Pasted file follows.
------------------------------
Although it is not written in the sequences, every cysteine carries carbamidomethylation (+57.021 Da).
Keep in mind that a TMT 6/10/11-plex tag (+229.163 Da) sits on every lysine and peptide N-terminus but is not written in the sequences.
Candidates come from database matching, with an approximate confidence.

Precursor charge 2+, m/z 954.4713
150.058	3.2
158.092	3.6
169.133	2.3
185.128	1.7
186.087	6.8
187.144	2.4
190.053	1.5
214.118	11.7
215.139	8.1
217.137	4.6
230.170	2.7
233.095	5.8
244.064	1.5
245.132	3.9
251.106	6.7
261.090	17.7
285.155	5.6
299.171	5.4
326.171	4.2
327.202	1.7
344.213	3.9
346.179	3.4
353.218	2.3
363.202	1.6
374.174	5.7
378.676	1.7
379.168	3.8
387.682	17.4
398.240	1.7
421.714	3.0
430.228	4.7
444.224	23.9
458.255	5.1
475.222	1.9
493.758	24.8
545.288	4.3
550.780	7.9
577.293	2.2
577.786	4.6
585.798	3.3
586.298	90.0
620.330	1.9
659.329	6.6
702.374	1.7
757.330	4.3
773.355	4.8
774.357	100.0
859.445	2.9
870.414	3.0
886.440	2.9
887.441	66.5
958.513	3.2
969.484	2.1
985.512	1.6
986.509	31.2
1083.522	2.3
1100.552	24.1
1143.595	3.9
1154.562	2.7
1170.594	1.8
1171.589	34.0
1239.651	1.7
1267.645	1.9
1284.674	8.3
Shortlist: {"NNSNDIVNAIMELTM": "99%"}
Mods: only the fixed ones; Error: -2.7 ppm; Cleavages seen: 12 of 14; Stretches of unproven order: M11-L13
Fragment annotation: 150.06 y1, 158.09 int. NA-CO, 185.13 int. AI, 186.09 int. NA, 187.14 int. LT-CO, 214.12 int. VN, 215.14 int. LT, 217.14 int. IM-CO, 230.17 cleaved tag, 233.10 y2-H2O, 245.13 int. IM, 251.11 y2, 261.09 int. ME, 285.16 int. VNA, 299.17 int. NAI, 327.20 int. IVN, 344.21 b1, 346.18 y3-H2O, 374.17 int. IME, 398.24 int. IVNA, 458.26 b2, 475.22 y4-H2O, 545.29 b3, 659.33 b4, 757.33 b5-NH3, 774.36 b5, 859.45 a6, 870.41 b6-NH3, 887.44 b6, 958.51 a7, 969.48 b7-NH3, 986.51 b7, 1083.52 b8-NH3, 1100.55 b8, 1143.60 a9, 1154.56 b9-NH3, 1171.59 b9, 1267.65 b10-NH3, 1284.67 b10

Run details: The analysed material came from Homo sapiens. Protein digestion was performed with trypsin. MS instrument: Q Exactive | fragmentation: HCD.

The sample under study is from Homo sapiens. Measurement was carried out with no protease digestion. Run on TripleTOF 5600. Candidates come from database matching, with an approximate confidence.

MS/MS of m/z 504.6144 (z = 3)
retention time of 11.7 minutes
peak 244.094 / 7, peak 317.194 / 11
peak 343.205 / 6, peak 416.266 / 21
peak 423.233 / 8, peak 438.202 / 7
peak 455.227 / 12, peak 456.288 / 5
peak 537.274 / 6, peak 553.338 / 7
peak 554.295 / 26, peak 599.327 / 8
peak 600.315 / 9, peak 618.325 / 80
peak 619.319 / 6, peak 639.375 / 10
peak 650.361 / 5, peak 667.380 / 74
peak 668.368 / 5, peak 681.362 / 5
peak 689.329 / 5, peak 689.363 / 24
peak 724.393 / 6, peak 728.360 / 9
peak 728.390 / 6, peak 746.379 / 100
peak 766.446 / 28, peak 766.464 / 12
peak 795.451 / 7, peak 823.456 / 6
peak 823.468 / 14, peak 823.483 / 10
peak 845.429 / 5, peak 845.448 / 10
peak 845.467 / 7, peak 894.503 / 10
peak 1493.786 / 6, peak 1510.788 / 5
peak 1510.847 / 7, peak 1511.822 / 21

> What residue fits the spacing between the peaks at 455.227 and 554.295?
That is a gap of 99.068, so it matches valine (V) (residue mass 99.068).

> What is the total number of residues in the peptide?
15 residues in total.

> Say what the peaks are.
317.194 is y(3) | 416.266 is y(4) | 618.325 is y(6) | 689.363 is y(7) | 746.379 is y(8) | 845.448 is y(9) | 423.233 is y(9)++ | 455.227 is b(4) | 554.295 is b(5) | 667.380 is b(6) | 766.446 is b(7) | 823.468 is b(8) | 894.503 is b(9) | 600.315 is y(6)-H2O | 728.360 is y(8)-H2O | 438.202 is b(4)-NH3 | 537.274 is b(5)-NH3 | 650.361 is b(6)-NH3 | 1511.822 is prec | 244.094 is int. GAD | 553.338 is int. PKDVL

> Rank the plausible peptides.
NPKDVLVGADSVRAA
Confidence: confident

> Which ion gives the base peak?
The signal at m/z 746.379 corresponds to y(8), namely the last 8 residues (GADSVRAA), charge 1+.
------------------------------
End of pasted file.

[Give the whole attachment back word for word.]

Although it is not written in the sequences, every cysteine carries carbamidomethylation (+57.021 Da).
Keep in mind that a TMT 6/10/11-plex tag (+229.163 Da) sits on every lysine and peptide N-terminus but is not written in the sequences.
Candidates come from database matching, with an approximate confidence.

Precursor charge 2+, m/z 954.4713
150.058	3.2
158.092	3.6
169.133	2.3
185.128	1.7
186.087	6.8
187.144	2.4
190.053	1.5
214.118	11.7
215.139	8.1
217.137	4.6
230.170	2.7
233.095	5.8
244.064	1.5
245.132	3.9
251.106	6.7
261.090	17.7
285.155	5.6
299.171	5.4
326.171	4.2
327.202	1.7
344.213	3.9
346.179	3.4
353.218	2.3
363.202	1.6
374.174	5.7
378.676	1.7
379.168	3.8
387.682	17.4
398.240	1.7
421.714	3.0
430.228	4.7
444.224	23.9
458.255	5.1
475.222	1.9
493.758	24.8
545.288	4.3
550.780	7.9
577.293	2.2
577.786	4.6
585.798	3.3
586.298	90.0
620.330	1.9
659.329	6.6
702.374	1.7
757.330	4.3
773.355	4.8
774.357	100.0
859.445	2.9
870.414	3.0
886.440	2.9
887.441	66.5
958.513	3.2
969.484	2.1
985.512	1.6
986.509	31.2
1083.522	2.3
1100.552	24.1
1143.595	3.9
1154.562	2.7
1170.594	1.8
1171.589	34.0
1239.651	1.7
1267.645	1.9
1284.674	8.3
Shortlist: {"NNSNDIVNAIMELTM": "99%"}
Mods: only the fixed ones; Error: -2.7 ppm; Cleavages seen: 12 of 14; Stretches of unproven order: M11-L13
Fragment annotation: 150.06 y1, 158.09 int. NA-CO, 185.13 int. AI, 186.09 int. NA, 187.14 int. LT-CO, 214.12 int. VN, 215.14 int. LT, 217.14 int. IM-CO, 230.17 cleaved tag, 233.10 y2-H2O, 245.13 int. IM, 251.11 y2, 261.09 int. ME, 285.16 int. VNA, 299.17 int. NAI, 327.20 int. IVN, 344.21 b1, 346.18 y3-H2O, 374.17 int. IME, 398.24 int. IVNA, 458.26 b2, 475.22 y4-H2O, 545.29 b3, 659.33 b4, 757.33 b5-NH3, 774.36 b5, 859.45 a6, 870.41 b6-NH3, 887.44 b6, 958.51 a7, 969.48 b7-NH3, 986.51 b7, 1083.52 b8-NH3, 1100.55 b8, 1143.60 a9, 1154.56 b9-NH3, 1171.59 b9, 1267.65 b10-NH3, 1284.67 b10

Run details: The analysed material came from Homo sapiens. Protein digestion was performed with trypsin. MS instrument: Q Exactive | fragmentation: HCD.

The sample under study is from Homo sapiens. Measurement was carried out with no protease digestion. Run on TripleTOF 5600. Candidates come from database matching, with an approximate confidence.

MS/MS of m/z 504.6144 (z = 3)
retention time of 11.7 minutes
peak 244.094 / 7, peak 317.194 / 11
peak 343.205 / 6, peak 416.266 / 21
peak 423.233 / 8, peak 438.202 / 7
peak 455.227 / 12, peak 456.288 / 5
peak 537.274 / 6, peak 553.338 / 7
peak 554.295 / 26, peak 599.327 / 8
peak 600.315 / 9, peak 618.325 / 80
peak 619.319 / 6, peak 639.375 / 10
peak 650.361 / 5, peak 667.380 / 74
peak 668.368 / 5, peak 681.362 / 5
peak 689.329 / 5, peak 689.363 / 24
peak 724.393 / 6, peak 728.360 / 9
peak 728.390 / 6, peak 746.379 / 100
peak 766.446 / 28, peak 766.464 / 12
peak 795.451 / 7, peak 823.456 / 6
peak 823.468 / 14, peak 823.483 / 10
peak 845.429 / 5, peak 845.448 / 10
peak 845.467 / 7, peak 894.503 / 10
peak 1493.786 / 6, peak 1510.788 / 5
peak 1510.847 / 7, peak 1511.822 / 21

> What residue fits the spacing between the peaks at 455.227 and 554.295?
That is a gap of 99.068, so it matches valine (V) (residue mass 99.068).

> What is the total number of residues in the peptide?
15 residues in total.

> Say what the peaks are.
317.194 is y(3) | 416.266 is y(4) | 618.325 is y(6) | 689.363 is y(7) | 746.379 is y(8) | 845.448 is y(9) | 423.233 is y(9)++ | 455.227 is b(4) | 554.295 is b(5) | 667.380 is b(6) | 766.446 is b(7) | 823.468 is b(8) | 894.503 is b(9) | 600.315 is y(6)-H2O | 728.360 is y(8)-H2O | 438.202 is b(4)-NH3 | 537.274 is b(5)-NH3 | 650.361 is b(6)-NH3 | 1511.822 is prec | 244.094 is int. GAD | 553.338 is int. PKDVL

> Rank the plausible peptides.
NPKDVLVGADSVRAA
Confidence: confident

> Which ion gives the base peak?
The signal at m/z 746.379 corresponds to y(8), namely the last 8 residues (GADSVRAA), charge 1+.